Have a great rest of the week!

Holy crap. Lavinia, Oana. You’ve done it. A #winner of an article here and it spins around a real person, real story with engine still running. Congratulations. Happy to have links to know more of the adventures and thinking, planning of Lavinia. One contact in North Macedonia now, aiming for more, presently invested in Japan.

Kind regards, Duncan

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Lavinia Iosub
Lavinia Iosubsays:
Relevant commenter background or experience:I'm this article's author

Thanks so much for the reply, Duncan! So glad you enjoyed the article. Happy to connect here, more on what I do with Livit here. Have a fantastic week!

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Sim Filipsays:
Relevant commenter background or experience:I believe we can humanize work, together

Hi, Lavinia.Your article stuck with me and I wanted to thank you for sharing it with us the Sunday it was published but life and mostly meta-work got in the way – so here I am with a comment one month later, kind of validating what you wrote about how work is broken. :DAnd I’m one of the lucky few in Iași who works in a small company trying to organize work around life: we work flexible hours and don’t think this should always happen from our office, we sometimes refuse clients we don’t like as people over profit and so on. (A work environment I realized I want in the first months of my first full-time job ten years ago and found 4-5 years ago). But it’s not enough. Because we don’t work alone in our happy bubble, we work with people who most of the time don’t share our view on the matter, interfering with our process of designing a purposeful business. So, what would make my work more enjoyable and fulfilling would be that more people embrace the transformation and start reshaping what we call work. And this is where your article comes in to help, the more we talk and read about it we make the future of work our present. Hope I made some sense and we can read more of your ideas about work reimagined.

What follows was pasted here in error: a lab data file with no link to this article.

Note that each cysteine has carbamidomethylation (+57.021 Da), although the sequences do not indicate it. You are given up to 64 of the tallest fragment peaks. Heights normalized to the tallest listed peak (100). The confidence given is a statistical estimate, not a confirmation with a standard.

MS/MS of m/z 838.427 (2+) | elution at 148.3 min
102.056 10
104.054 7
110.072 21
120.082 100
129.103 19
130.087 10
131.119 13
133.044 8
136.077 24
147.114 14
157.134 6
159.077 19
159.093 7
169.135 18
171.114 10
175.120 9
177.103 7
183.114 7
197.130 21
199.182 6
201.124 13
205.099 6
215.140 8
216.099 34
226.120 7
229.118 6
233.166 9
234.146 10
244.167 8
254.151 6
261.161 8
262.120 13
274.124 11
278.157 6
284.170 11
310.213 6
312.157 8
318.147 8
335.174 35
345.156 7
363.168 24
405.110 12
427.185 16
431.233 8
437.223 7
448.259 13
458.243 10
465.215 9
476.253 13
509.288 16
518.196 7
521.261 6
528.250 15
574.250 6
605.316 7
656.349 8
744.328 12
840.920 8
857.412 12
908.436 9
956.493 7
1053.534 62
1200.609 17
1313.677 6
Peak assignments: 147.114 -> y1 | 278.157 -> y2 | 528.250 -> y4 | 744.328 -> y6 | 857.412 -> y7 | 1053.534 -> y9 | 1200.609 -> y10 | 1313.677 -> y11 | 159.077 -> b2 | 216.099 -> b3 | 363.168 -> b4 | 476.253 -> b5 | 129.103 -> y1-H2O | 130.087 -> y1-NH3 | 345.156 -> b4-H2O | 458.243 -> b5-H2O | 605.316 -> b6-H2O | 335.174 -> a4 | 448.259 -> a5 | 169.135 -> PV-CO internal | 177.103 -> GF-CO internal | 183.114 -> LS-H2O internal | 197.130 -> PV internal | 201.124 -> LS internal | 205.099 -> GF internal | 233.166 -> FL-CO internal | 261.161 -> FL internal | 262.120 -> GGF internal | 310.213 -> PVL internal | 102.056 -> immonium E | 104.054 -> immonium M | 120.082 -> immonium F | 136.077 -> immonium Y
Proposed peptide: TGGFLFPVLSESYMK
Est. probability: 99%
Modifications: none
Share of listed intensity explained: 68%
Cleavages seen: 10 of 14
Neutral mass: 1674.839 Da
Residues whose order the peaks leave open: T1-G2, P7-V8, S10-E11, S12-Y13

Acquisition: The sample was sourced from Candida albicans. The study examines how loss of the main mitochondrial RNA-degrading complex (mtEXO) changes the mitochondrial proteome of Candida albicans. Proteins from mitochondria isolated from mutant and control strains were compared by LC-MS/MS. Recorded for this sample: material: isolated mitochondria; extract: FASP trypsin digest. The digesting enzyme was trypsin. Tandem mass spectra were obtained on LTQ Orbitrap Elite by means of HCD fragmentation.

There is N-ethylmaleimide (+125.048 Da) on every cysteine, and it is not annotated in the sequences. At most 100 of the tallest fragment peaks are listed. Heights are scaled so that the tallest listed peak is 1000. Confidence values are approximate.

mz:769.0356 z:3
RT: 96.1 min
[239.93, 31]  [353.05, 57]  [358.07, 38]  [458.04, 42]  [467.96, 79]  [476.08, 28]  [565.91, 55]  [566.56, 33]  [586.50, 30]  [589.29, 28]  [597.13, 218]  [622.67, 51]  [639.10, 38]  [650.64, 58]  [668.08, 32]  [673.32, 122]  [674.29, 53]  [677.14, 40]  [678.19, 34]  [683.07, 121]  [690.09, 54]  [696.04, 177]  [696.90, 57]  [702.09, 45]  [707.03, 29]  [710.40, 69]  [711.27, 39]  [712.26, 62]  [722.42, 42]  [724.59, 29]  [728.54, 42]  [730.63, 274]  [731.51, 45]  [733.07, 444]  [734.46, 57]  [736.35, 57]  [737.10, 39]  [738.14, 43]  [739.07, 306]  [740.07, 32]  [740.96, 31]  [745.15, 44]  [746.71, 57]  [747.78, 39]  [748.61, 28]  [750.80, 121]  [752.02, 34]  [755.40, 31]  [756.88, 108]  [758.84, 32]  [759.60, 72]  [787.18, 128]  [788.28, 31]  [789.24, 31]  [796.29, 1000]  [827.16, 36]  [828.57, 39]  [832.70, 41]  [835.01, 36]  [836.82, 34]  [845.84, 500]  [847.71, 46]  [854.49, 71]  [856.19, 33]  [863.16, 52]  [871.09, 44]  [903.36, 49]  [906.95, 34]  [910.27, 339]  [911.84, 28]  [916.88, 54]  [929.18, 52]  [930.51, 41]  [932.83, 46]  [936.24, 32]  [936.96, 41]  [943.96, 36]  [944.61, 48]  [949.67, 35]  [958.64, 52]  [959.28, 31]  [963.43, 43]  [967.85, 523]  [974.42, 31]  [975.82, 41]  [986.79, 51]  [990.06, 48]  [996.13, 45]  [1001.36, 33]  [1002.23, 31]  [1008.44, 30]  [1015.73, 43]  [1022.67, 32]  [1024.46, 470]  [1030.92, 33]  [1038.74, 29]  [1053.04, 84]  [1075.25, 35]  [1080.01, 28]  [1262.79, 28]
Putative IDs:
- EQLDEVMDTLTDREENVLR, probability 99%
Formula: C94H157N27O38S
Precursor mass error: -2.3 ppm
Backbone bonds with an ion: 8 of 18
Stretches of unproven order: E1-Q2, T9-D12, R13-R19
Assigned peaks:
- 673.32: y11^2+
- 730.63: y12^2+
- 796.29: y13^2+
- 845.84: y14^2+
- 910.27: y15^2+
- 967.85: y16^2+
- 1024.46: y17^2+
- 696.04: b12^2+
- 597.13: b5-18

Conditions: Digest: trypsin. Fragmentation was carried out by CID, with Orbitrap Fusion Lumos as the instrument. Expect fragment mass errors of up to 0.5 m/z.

Lavinia Iosub
Lavinia Iosubsays:
Relevant commenter background or experience:I'm the author of this article

Hi Sim, thanks so much for sharing, really appreciate your reply! Congrats on working for a company that understands happiness and balance at work is better for the people, for the business, and for the planet 🙂 And you’re absolutely right, no matter what we do internally, we still work with suppliers, partners, clients who might have different ideas about these things. The pandemic is shifting people’s perspectives though (here‘s a great article by Esther Perel on this exact topic) and we have to keep talking about these things until “work reinvented” becomes normalized, as you say. Have a fantastic Friday :)P.S. Happy to connect via LinkedIn where I often write or share on this topic.